North Fork Maquoketa Denitrifying Bioreactor Installation

204
-1

Published on

In July of 2011, a denitrifying bioreactor was installed in the North Fork Maquoketa Headwaters watershed in northeast Iowa. A denitrifying bioreactor is installed to reduce nitrate delivery from agriculture fields.

Published in: Education, Technology, Business
0 Comments
0 Likes
Statistics
Notes
  • Be the first to comment

  • Be the first to like this

No Downloads
Views
Total Views
204
On Slideshare
0
From Embeds
0
Number of Embeds
1
Actions
Shares
0
Downloads
5
Comments
0
Likes
0
Embeds 0
No embeds

No notes for slide

North Fork Maquoketa Denitrifying Bioreactor Installation

  1. 1. The bioreactor was designed by ISU Extension and installed by Schlietz Construction and Ernie Goebel With funding from the: Iowa Watershed Improvement Review Board
  2. 2. Nitrate in tile-drainage Denitrifying bioreactor with by-pass flow Reduced nitrate loading to surface waters nitrate + organic fill bacteria nitrogen gas Tile-drained field
  3. 3. The site for the Denitrifying Bioreactor was chosen because it was in an out-of-the- way area beside a grassed waterway along Clear Creek Rd. Tile location -- outlets under the road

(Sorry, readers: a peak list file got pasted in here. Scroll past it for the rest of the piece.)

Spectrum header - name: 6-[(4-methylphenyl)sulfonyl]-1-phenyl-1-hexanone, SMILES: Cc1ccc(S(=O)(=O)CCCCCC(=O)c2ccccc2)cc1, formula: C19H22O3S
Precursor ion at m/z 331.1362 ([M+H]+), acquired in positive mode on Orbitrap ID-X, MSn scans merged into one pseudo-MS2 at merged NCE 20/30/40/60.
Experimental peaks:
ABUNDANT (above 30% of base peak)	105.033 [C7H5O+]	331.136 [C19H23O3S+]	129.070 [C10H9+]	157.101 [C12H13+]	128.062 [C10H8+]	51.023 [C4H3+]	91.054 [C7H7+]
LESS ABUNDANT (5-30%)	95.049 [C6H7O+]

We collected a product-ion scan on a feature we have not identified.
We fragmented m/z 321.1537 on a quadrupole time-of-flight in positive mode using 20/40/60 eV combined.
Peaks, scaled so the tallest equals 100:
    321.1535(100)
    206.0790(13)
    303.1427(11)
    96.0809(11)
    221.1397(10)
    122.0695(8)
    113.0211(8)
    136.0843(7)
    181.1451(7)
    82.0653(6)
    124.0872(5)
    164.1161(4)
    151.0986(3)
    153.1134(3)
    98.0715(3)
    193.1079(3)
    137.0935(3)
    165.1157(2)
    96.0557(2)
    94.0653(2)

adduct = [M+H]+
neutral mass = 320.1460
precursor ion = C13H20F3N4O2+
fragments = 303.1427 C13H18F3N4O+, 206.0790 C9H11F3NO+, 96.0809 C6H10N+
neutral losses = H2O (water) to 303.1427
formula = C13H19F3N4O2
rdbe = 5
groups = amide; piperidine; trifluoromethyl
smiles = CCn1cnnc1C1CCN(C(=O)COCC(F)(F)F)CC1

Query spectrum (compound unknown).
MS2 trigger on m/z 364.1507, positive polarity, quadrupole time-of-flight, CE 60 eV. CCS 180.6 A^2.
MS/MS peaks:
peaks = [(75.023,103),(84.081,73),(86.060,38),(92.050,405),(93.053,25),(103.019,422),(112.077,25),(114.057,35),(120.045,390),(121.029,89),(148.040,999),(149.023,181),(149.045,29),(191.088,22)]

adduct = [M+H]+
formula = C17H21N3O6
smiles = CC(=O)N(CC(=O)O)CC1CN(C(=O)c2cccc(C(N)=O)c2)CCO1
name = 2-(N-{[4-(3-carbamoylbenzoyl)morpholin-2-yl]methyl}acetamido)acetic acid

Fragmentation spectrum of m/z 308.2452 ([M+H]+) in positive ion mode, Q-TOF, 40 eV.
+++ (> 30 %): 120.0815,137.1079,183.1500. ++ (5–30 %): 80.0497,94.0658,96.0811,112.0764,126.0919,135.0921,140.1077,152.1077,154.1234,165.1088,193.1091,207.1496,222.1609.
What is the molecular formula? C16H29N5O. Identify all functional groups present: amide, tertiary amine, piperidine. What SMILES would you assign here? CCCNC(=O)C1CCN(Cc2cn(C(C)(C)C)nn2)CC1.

4. 4. Starting the carbon biomass (woodchip) bed. This will be a 15’ wide, 100’ long, and about 3.5’ to 4’ deep with a 1.25 % grade from the inlet to the outlet.
  5. 5. Bypass tile line -- Due to location of existing tile a non-perforated bypass line was placed within the bioreactor.
  6. 6. Inlet control structure with two sets of baffles. To Bioreactor inlet tile Water from drainage tile Bypass Leave 1.5 to 2 ft at bottom Remove all baffles
  7. 7. Outlet structure plumbed with a perforated tile at lower end of bioreactor. Water will exit the bioreactor through perforated tile.
  8. 8. Outlet control structure to allow water samples to be taken and, if desired, reduce the rate of flow from bioreactor. Outlet From bioreactor
  9. 9. Non-perforated by-pass line tied in below outlet structure. Outlet control structure used to allow water samples to be collected or to slow the rate of flow out of bioreactor.
  10. 10. Biomass ‘bed’ was filled using a skid loader and spread with backhoe to prevent wheel traffic and compaction on the wood chips.
  11. 11. Inlet perforated tile– where water will enter evenly across the bioreactor. Inlet control structure – Tile water allowed to freely flow from drainage tile into bioreactor. Internal baffles used to create 1.5’ to 2’ head pressure before releasing into bypass non-perforated tile.
  12. 12. Permeable geotextile fabric used to keep soil from leaching down into the wood chips and slowing the system. Outlet Inlet
  13. 13. Soil placed back over wood chips with care not to put too much wheel traffic on chip bed.
  14. 14. Bioreactor mounded to reduce chances of washout. Waterway will be shaped and reseeded. The goal is to have 1 to 1.5 Ft of soil covering wood chips.

×